Blogger: Wendy Lawton
Location: Books & Such Central Valley Office
Weather: Return to May sunshine
Great responses yesterday. You communicated the limitations and frustrations of the query system. Truthfully? It’s one of my least favorite parts of this job. I agree that you can’t capture the essence of a book in a page. The best you can do is pique the interest of your target agent enough to make him ask for more. Katie mentioned that she met her agent through a writing conference. That’s where I’ve connected with the bulk of my clients. There’s nothing like having time to eat a meal together and look at more than a page or two. Contests are another way to get your work in front of agents and editors. But conferences and competitions aren’t possible for everyone so the query remains your introduction.
Before we get into specifics, let me address some common misconceptions. Just remember that these are my opinions and preferences– there is no one size-fits-all when it comes to agents.
Myth #1: When I get a form letter or no response at all, it means either my book is no good or my query was no good. Debunking that Myth: You cannot make that leap. You don’t have enough information. In a perfect world you’d receive a response telling you why the agent passed on your query. Unfortunately we live in a fallen world. There is not enough time to answer the sheer volume of queries. Not even if I worked twelve hours a day– which I sometimes do. And even worse, if, in a moment of weakness, I have taken time to give a reason for passing on a query, I invariably get a return email asking for clarification, seeking help, proposing rewrites, arguing with me or just striking up a relationship. We’ve all learned we cannot risk opening the dialogue. Sad, but true. So what does the form letter or no response mean?
- It could mean that the agent can’t think of a particular editor for your book at the moment. It might just be that the editors in her particular Rolodex aren’t buying that kind of book right now. Could it change tomorrow? You bet.
- It might mean that the agent’s client list is full or nearly full. It takes a huge chunk of time to take on a new client. The agent needs to set up files, become familiar with the body of work and all the projects underway. It’s a significant commitment to take on a new client. We open up our calendars and think long and hard before making that decision. No agent reads a query and asks to see a partial on a whim.
- It could mean the market is not right for your subject or genre now in that agent’s opinion. And of course, this is subjective. And even if you knew this it wouldn’t help because the next agent may be looking for that exact thing.
- It could mean that the book just doesn’t interest that agent. Again, totally subjective. Nicole commented yesterday that she wished agents would give a list of books they love to help writers unravel this subjectivity. It’s an interesting idea and we do it here on the blog with our “What I am reading” feature, but. . . I represent a wide variety of books and authors. My personal reading tastes are far narrower than the breadth of wonderful books I represent.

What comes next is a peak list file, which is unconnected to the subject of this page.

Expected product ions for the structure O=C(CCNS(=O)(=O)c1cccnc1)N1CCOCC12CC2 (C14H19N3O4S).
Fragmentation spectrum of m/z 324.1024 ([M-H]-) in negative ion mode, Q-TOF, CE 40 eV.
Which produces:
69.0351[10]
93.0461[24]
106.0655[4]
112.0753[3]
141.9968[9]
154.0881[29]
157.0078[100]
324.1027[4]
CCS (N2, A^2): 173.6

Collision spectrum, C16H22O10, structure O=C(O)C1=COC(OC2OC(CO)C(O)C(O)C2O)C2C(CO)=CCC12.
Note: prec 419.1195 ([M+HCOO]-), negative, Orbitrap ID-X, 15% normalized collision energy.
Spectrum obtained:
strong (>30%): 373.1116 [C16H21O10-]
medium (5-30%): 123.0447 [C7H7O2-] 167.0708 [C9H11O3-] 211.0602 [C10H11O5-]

- It could mean the crafting of the query indicates that the writing may not be good enough.
- It could mean that the writer didn’t do his homework and the query represents a book outside the agent’s area of interest. I can’t tell you how many queries I receive for books on generic “spirituality” or novels with “hot, hot sex.” *rolls eyes*
So what do you do when you don’t get any information? You keep doing research and you keep sending queries. After a number of passes, you may want to revamp the query in case that is the problem. You’ll also want to hedge your bets by saving your pennies to attend a writing conference and enter writing competitions that are judged by agents and editors.
Myth #2: If I don’t follow the rules for a query an agent will dismiss it out of hand. It’s easy to debunk this one. You will make yourself crazy trying to find the secret decoder ring for the perfect query. Every agent is different. If you follow agents on Twitter, note what they call a #QueryFail one day. You might see them say the exact opposite the next. For me, it’s more about grace than the letter of the law. I may not like queries that open with rhetorical question but I sure wouldn’t discount a promising book and author on that one point. Don’t obsess about the “rules.” Write a query that uniquely represents the book and the author.
Myth #3: Agents remember the queries they receive. If I sent an amateurish query early-on to an agent I’ve got that mark forever against me. I’ll speak for myself here. There may be agents with photographic memories but I am not one of them. I do not keep a log of rejected queries. I remember stories so yes, I may remember seeing a particular query if I receive a duplicate but I will never remember the author’s name. You can always count on me to see you with fresh eyes.
I’ve only skimmed the surface here, but it’s a start. Any other things you’ve heard about the query process you’d like me to address and possibly debunk? What do you think is the one most important thing to know about the query process?